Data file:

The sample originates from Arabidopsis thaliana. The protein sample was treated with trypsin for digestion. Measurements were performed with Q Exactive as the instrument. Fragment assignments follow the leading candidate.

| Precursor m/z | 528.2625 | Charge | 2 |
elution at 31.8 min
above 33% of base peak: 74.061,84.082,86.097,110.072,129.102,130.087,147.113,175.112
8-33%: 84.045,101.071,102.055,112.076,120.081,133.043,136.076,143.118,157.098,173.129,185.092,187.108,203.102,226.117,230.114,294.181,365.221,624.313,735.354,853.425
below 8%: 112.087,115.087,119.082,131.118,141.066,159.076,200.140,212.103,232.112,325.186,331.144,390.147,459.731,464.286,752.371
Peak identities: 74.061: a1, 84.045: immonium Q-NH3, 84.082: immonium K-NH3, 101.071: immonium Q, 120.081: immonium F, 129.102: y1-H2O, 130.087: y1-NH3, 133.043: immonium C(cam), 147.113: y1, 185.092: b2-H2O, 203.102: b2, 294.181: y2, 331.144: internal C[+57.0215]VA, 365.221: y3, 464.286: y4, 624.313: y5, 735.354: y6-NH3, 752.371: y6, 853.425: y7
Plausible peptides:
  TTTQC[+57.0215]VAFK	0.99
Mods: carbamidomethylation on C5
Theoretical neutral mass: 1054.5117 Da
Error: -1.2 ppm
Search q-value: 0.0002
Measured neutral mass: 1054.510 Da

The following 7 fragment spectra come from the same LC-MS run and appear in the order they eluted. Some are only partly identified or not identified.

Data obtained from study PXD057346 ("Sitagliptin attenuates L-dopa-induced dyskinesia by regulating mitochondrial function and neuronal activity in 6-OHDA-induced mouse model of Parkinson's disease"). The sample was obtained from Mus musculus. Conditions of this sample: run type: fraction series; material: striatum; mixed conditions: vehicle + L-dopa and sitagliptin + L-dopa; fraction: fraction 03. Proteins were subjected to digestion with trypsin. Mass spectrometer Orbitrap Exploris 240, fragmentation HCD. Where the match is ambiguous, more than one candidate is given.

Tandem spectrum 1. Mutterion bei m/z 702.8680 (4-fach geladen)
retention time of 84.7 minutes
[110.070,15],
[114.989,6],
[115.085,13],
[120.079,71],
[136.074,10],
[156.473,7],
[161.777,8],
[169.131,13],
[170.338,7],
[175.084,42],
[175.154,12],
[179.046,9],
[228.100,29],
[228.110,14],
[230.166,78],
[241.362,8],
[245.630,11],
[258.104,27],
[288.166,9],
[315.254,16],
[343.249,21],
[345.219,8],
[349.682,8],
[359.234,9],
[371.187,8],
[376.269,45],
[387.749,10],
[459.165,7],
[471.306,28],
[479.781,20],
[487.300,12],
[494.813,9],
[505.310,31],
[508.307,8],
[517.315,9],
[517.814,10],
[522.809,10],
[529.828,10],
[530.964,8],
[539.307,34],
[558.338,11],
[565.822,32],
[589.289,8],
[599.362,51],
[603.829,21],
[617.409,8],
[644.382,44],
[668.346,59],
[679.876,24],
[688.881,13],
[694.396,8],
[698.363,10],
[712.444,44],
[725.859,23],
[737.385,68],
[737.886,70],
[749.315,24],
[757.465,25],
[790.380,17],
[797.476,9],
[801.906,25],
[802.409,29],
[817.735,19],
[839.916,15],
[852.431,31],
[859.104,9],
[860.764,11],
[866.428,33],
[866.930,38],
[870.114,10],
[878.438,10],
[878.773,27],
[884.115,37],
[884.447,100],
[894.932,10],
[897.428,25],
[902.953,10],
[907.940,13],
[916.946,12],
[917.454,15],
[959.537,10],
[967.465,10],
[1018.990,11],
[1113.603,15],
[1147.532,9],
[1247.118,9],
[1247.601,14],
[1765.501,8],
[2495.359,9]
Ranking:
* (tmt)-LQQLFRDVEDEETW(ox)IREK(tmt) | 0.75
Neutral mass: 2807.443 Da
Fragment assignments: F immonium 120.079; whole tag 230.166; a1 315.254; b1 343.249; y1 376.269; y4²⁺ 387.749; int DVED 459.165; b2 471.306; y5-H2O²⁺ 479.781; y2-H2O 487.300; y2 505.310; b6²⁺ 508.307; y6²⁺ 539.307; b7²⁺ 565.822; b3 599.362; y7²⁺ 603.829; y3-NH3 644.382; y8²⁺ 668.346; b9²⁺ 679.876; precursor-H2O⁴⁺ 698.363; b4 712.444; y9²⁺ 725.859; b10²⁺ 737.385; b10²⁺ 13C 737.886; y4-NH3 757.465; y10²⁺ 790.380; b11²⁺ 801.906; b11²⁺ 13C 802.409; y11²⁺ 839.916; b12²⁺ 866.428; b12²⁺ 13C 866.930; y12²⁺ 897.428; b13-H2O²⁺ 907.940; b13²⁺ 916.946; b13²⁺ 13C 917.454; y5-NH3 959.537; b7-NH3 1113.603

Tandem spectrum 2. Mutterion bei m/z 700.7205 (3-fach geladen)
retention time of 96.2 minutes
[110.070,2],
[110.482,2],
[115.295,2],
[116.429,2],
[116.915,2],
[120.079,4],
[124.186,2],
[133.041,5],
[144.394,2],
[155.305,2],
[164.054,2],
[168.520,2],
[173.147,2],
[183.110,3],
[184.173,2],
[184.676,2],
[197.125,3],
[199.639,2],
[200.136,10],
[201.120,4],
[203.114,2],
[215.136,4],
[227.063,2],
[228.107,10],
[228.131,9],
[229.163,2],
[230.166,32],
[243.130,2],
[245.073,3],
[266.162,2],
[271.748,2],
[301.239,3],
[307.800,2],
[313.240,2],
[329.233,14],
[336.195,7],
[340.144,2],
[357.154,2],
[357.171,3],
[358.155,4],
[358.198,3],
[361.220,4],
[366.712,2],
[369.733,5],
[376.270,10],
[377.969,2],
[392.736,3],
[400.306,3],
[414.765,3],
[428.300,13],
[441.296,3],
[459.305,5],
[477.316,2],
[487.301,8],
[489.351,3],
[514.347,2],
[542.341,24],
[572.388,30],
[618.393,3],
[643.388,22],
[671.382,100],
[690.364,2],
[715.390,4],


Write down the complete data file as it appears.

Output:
The sample originates from Arabidopsis thaliana. The protein sample was treated with trypsin for digestion. Measurements were performed with Q Exactive as the instrument. Fragment assignments follow the leading candidate.

| Precursor m/z | 528.2625 | Charge | 2 |
elution at 31.8 min
above 33% of base peak: 74.061,84.082,86.097,110.072,129.102,130.087,147.113,175.112
8-33%: 84.045,101.071,102.055,112.076,120.081,133.043,136.076,143.118,157.098,173.129,185.092,187.108,203.102,226.117,230.114,294.181,365.221,624.313,735.354,853.425
below 8%: 112.087,115.087,119.082,131.118,141.066,159.076,200.140,212.103,232.112,325.186,331.144,390.147,459.731,464.286,752.371
Peak identities: 74.061: a1, 84.045: immonium Q-NH3, 84.082: immonium K-NH3, 101.071: immonium Q, 120.081: immonium F, 129.102: y1-H2O, 130.087: y1-NH3, 133.043: immonium C(cam), 147.113: y1, 185.092: b2-H2O, 203.102: b2, 294.181: y2, 331.144: internal C[+57.0215]VA, 365.221: y3, 464.286: y4, 624.313: y5, 735.354: y6-NH3, 752.371: y6, 853.425: y7
Plausible peptides:
  TTTQC[+57.0215]VAFK	0.99
Mods: carbamidomethylation on C5
Theoretical neutral mass: 1054.5117 Da
Error: -1.2 ppm
Search q-value: 0.0002
Measured neutral mass: 1054.510 Da

The following 7 fragment spectra come from the same LC-MS run and appear in the order they eluted. Some are only partly identified or not identified.

Data obtained from study PXD057346 ("Sitagliptin attenuates L-dopa-induced dyskinesia by regulating mitochondrial function and neuronal activity in 6-OHDA-induced mouse model of Parkinson's disease"). The sample was obtained from Mus musculus. Conditions of this sample: run type: fraction series; material: striatum; mixed conditions: vehicle + L-dopa and sitagliptin + L-dopa; fraction: fraction 03. Proteins were subjected to digestion with trypsin. Mass spectrometer Orbitrap Exploris 240, fragmentation HCD. Where the match is ambiguous, more than one candidate is given.

Tandem spectrum 1. Mutterion bei m/z 702.8680 (4-fach geladen)
retention time of 84.7 minutes
[110.070,15],
[114.989,6],
[115.085,13],
[120.079,71],
[136.074,10],
[156.473,7],
[161.777,8],
[169.131,13],
[170.338,7],
[175.084,42],
[175.154,12],
[179.046,9],
[228.100,29],
[228.110,14],
[230.166,78],
[241.362,8],
[245.630,11],
[258.104,27],
[288.166,9],
[315.254,16],
[343.249,21],
[345.219,8],
[349.682,8],
[359.234,9],
[371.187,8],
[376.269,45],
[387.749,10],
[459.165,7],
[471.306,28],
[479.781,20],
[487.300,12],
[494.813,9],
[505.310,31],
[508.307,8],
[517.315,9],
[517.814,10],
[522.809,10],
[529.828,10],
[530.964,8],
[539.307,34],
[558.338,11],
[565.822,32],
[589.289,8],
[599.362,51],
[603.829,21],
[617.409,8],
[644.382,44],
[668.346,59],
[679.876,24],
[688.881,13],
[694.396,8],
[698.363,10],
[712.444,44],
[725.859,23],
[737.385,68],
[737.886,70],
[749.315,24],
[757.465,25],
[790.380,17],
[797.476,9],
[801.906,25],
[802.409,29],
[817.735,19],
[839.916,15],
[852.431,31],
[859.104,9],
[860.764,11],
[866.428,33],
[866.930,38],
[870.114,10],
[878.438,10],
[878.773,27],
[884.115,37],
[884.447,100],
[894.932,10],
[897.428,25],
[902.953,10],
[907.940,13],
[916.946,12],
[917.454,15],
[959.537,10],
[967.465,10],
[1018.990,11],
[1113.603,15],
[1147.532,9],
[1247.118,9],
[1247.601,14],
[1765.501,8],
[2495.359,9]
Ranking:
* (tmt)-LQQLFRDVEDEETW(ox)IREK(tmt) | 0.75
Neutral mass: 2807.443 Da
Fragment assignments: F immonium 120.079; whole tag 230.166; a1 315.254; b1 343.249; y1 376.269; y4²⁺ 387.749; int DVED 459.165; b2 471.306; y5-H2O²⁺ 479.781; y2-H2O 487.300; y2 505.310; b6²⁺ 508.307; y6²⁺ 539.307; b7²⁺ 565.822; b3 599.362; y7²⁺ 603.829; y3-NH3 644.382; y8²⁺ 668.346; b9²⁺ 679.876; precursor-H2O⁴⁺ 698.363; b4 712.444; y9²⁺ 725.859; b10²⁺ 737.385; b10²⁺ 13C 737.886; y4-NH3 757.465; y10²⁺ 790.380; b11²⁺ 801.906; b11²⁺ 13C 802.409; y11²⁺ 839.916; b12²⁺ 866.428; b12²⁺ 13C 866.930; y12²⁺ 897.428; b13-H2O²⁺ 907.940; b13²⁺ 916.946; b13²⁺ 13C 917.454; y5-NH3 959.537; b7-NH3 1113.603

Tandem spectrum 2. Mutterion bei m/z 700.7205 (3-fach geladen)
retention time of 96.2 minutes
[110.070,2],
[110.482,2],
[115.295,2],
[116.429,2],
[116.915,2],
[120.079,4],
[124.186,2],
[133.041,5],
[144.394,2],
[155.305,2],
[164.054,2],
[168.520,2],
[173.147,2],
[183.110,3],
[184.173,2],
[184.676,2],
[197.125,3],
[199.639,2],
[200.136,10],
[201.120,4],
[203.114,2],
[215.136,4],
[227.063,2],
[228.107,10],
[228.131,9],
[229.163,2],
[230.166,32],
[243.130,2],
[245.073,3],
[266.162,2],
[271.748,2],
[301.239,3],
[307.800,2],
[313.240,2],
[329.233,14],
[336.195,7],
[340.144,2],
[357.154,2],
[357.171,3],
[358.155,4],
[358.198,3],
[361.220,4],
[366.712,2],
[369.733,5],
[376.270,10],
[377.969,2],
[392.736,3],
[400.306,3],
[414.765,3],
[428.300,13],
[441.296,3],
[459.305,5],
[477.316,2],
[487.301,8],
[489.351,3],
[514.347,2],
[542.341,24],
[572.388,30],
[618.393,3],
[643.388,22],
[671.382,100],
[690.364,2],
[715.390,4],